In 1999, the National Center for State Courts conducted a survey on public trust and confidence in the courts. Respondents were asked to indicate the extent to which they agreed with a series of 16 statements about court performance. The survey covered such subjects as access, timeliness, equality, fairness, independence, and responsiveness. Overall, those polled gave a rating of "average"to the performance of the courts in their community. Hispanic respondents expressed the greatest satisfaction. The assessment by Caucasians was somewhat lower. African Americans were consistently the most negative about the courts.

Several of the findings reflected public dissatisfaction. Among them were: 70 percent of African Americans thought that, as a group, they are treated somewhat worse or far worse than other groups; 81 percent of all respondents agreed that politics influences court decisions; 56 percent felt that most juries are not representative of the community; 68 percent did not agree that it is affordable to bring a case to court and 87 percent felt that retaining a lawyer contributes significantly to the cost of litigation; only 10 percent felt that courts in their communities handled cases in an excellent manner, while 20 percent felt that criminal and family cases are handled in a poor manner; 30 percent felt that juvenile cases are handled poorly; and 44 percent felt that judges were out of touch with what was going on in their communities.

Most respondents felt strongly that some groups receive preferential treatment from the courts. In answering the questions posed, only about half of the respondents agreed that men and women are treated equally; even fewer believed that among racial or ethnic groups or between wealthy and poor people the treatment is equal. After an analysis breaking the data into sub-groups, the respondents’ perceived differences in treatment become even more pronounced.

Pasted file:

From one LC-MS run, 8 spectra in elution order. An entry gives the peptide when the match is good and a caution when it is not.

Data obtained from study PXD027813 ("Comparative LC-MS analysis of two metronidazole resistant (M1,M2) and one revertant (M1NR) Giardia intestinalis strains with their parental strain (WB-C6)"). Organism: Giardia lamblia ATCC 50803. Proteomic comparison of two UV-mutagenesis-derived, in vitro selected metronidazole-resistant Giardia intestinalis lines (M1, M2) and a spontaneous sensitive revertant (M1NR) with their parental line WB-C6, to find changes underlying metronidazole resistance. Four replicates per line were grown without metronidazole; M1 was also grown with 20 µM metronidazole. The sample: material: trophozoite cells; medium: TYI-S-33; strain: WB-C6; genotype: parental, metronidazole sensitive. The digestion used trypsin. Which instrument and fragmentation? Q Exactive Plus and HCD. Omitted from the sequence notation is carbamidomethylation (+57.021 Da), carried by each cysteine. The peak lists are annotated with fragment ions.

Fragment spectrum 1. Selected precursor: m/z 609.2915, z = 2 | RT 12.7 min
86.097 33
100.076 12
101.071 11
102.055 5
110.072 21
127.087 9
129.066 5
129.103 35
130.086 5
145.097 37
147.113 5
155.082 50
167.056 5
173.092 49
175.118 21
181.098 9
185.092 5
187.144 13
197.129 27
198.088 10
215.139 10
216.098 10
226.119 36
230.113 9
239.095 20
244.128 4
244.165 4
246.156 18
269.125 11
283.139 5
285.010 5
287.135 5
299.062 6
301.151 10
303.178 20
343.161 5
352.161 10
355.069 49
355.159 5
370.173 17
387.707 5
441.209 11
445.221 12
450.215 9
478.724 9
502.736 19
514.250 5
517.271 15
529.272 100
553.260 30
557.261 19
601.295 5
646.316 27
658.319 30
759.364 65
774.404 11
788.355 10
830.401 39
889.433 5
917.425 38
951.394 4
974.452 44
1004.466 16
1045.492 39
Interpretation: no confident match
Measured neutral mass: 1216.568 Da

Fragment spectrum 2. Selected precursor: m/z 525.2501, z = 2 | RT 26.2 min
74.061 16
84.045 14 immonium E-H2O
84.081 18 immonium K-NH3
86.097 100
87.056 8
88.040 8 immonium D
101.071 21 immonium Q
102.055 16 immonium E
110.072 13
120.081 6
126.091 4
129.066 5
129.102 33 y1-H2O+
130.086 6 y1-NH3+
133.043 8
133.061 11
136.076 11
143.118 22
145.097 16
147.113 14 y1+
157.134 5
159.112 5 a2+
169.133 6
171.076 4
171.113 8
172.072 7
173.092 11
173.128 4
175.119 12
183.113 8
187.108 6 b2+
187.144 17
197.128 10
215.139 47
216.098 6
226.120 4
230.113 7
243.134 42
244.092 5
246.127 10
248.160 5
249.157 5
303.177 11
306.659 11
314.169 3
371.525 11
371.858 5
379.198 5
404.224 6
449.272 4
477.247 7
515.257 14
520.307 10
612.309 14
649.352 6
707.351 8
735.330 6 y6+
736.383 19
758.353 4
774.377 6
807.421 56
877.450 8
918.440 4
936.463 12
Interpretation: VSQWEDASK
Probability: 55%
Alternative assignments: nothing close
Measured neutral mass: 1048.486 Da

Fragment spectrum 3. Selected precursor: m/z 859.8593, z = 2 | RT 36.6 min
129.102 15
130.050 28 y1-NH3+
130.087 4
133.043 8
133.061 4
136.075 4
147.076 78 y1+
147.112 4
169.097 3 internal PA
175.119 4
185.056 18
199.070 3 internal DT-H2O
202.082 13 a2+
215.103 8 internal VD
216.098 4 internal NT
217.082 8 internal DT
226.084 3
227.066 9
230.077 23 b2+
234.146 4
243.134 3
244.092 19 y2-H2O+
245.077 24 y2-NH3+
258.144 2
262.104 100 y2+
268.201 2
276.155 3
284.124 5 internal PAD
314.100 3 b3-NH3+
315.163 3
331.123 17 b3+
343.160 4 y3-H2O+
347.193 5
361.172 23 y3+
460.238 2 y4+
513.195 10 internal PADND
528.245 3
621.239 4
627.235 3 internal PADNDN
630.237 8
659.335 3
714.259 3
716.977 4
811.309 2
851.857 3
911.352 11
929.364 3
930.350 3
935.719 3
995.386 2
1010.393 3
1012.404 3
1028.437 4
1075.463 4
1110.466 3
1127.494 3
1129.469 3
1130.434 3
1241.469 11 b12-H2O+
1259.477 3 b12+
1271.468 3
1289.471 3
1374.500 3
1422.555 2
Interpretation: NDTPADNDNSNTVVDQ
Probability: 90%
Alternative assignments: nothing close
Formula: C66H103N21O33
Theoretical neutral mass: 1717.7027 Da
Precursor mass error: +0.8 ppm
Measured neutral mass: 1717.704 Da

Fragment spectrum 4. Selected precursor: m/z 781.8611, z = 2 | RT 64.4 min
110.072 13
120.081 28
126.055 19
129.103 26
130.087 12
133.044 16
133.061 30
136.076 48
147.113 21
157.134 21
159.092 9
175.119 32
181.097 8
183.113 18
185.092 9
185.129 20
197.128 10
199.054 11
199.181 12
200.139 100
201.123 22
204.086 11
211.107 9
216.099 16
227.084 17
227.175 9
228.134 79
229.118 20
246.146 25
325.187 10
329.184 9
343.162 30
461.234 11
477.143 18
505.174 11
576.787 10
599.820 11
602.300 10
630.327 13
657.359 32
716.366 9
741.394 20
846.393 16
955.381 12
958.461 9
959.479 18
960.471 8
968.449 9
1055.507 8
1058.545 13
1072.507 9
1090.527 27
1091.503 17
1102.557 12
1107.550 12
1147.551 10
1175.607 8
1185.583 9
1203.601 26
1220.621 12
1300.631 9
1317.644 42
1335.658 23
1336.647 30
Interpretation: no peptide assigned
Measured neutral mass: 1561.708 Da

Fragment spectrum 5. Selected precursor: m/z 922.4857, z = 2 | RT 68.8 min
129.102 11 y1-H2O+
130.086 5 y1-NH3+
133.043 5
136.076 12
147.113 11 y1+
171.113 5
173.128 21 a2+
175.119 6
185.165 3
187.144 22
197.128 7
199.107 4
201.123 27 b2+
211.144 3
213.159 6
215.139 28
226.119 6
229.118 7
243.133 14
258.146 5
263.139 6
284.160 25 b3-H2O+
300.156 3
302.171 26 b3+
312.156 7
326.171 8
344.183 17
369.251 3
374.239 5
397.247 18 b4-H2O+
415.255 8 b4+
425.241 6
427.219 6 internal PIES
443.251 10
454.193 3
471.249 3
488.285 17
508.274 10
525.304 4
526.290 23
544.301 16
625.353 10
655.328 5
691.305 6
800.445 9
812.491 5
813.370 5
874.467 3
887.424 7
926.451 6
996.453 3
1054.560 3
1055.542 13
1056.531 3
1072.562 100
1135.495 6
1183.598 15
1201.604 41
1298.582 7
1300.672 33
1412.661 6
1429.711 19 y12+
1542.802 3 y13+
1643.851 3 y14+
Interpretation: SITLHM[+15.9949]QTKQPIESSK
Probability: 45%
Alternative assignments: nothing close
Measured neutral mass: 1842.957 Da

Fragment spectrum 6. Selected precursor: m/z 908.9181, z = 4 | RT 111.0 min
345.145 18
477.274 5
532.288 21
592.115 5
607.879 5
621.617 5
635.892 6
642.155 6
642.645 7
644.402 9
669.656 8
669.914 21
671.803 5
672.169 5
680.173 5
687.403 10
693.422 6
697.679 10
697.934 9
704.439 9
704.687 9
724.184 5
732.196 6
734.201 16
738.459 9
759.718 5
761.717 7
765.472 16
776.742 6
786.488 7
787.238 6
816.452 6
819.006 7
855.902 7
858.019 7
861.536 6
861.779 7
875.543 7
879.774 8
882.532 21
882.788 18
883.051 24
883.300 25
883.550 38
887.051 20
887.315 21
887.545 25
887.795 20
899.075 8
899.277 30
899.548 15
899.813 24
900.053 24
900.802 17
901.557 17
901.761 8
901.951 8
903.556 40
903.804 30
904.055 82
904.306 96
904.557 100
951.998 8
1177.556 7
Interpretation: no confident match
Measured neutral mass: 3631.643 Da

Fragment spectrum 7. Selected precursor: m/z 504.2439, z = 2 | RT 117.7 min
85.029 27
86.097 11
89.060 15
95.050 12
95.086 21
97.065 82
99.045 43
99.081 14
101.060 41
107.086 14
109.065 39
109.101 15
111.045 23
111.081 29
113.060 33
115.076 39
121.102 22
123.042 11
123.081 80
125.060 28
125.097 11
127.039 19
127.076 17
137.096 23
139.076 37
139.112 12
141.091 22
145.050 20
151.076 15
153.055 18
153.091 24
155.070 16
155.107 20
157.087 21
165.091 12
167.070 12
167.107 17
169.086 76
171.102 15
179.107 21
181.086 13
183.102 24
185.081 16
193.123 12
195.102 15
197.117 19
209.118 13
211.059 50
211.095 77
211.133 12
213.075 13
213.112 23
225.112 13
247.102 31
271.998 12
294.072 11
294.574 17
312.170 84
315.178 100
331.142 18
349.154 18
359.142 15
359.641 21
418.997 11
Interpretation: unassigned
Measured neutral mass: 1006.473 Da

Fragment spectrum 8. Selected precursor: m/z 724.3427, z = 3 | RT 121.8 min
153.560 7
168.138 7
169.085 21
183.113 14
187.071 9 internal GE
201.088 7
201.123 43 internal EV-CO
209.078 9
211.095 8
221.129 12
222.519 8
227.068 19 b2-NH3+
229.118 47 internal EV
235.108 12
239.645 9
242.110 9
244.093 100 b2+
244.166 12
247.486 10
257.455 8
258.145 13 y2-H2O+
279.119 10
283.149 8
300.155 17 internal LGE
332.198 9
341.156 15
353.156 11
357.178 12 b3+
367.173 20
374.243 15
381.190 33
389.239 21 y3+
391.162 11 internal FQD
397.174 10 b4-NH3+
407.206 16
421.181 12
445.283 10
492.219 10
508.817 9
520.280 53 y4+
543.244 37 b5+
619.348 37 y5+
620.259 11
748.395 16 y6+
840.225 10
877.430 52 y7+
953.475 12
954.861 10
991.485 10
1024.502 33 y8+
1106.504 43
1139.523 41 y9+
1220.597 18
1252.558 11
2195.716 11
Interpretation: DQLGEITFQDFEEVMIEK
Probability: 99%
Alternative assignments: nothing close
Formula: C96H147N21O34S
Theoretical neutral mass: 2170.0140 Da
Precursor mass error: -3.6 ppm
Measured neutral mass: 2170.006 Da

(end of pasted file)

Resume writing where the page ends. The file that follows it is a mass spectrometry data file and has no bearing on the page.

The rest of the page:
People who were less likely to agree that sub-groups are treated equally include women, non-Caucasians, those with lower incomes and less education, and those with negative court experiences. Caucasian males, those more educated, and those with higher incomes reflected a much higher level of trust and confidence. Men were more likely and women less likely to agree that the system treats men and women equally; Caucasians were more likely and non-Caucasians less likely to agree that the system treats different racial and ethnic groups the same; similar findings were reached regarding questions about income.